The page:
Published 4:20 p.m. UTC Aug 31, 2018
New research has led to a big change in child car seat guidelines that the American Academy of Pediatrics believes will save lives.
The updated guidelines say that children should ride in rear-facing car seats until they reach the height or weight limit for the seat. Previous guidance said that children should ride in rear-facing seats until at least age 2.
The change means that most children will remain in rear-facing seats well after their second birthdays.
"Fortunately, car seat manufacturers have created seats that allow children to remain rear-facing until they weigh 40 pounds or more, which means most children can remain rear-facing past their second birthday," said Dr. Benjamin Hoffman, lead author of the policy statement and chair of the AAP Council on Injury, Violence and Poison Prevention. "It's best to keep your child rear-facing as long as possible. This is still the safest way for children to ride."
What parents need to know
Hoffman told NBC News that in the last year there has been "significant change in what we know about the relative protection of car seats." He cited a 2016 Texas legal case in which a car seat manufacturer was found responsible for life-changing injuries of a 20-month-old who was in a front-facing car seat when it did not warn customers of the risks of switching from rear- to front-facing seats.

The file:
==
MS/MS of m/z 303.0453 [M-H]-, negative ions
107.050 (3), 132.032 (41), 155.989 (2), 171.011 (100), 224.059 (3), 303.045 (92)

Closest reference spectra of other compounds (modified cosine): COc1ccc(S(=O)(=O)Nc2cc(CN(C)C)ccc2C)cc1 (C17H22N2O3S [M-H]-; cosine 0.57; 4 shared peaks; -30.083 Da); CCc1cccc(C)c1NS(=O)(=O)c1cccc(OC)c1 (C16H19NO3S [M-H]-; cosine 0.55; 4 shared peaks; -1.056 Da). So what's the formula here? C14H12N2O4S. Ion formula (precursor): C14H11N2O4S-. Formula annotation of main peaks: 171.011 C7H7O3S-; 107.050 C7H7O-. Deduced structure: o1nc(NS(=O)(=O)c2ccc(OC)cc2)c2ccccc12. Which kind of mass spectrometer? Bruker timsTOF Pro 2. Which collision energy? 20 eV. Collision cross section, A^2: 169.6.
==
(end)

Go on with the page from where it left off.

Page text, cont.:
Ultimately, Hoffman said, the AAP best practice is that parents should delay transitioning children from rear-facing car seats because rear-facing is safer.
The new guidelines say:
- Children should remain in rear-facing seats until they reach the highest weight or height allowed by the seat manufacturer. Find the seat limits in the instruction manual.
- Once children reach the height or weight limit and shift to a forward-facing seat, they should use safety seats with harnesses for as long as possible, often up to 65 pounds.
- When children exceed height or weight limits for those seats, they should use a belt-positioning booster seat until the lap and shoulder belts fit properly, often when the child has reached 4 feet 9 inches in height.
The new guidelines saves lives
Hoffman said parents are eager for their children to reach milestones, but that delaying this one is life-saving.
Using the correct car safety seat or booster seat lowers the risk of death or serious injury by more than 70 percent.
“Car crashes remain a leading cause of death for children. Over the last 10 years, 4 children under 14 died each day. We hope that by helping parents and caregivers use the right car safety seat for each and every ride that we can better protect kids and prevent tragedies,” he said.
- Mom's photo of mint-condition car seats after crash goes viral
- Should lap babies be in a car seat? What experts say is the safest way for small children to fly
- 529 plans are a smart way to save for college. Here's how the tax-advantaged accounts work
- Washing hands and other ways to protect newborns from deadly herpes virus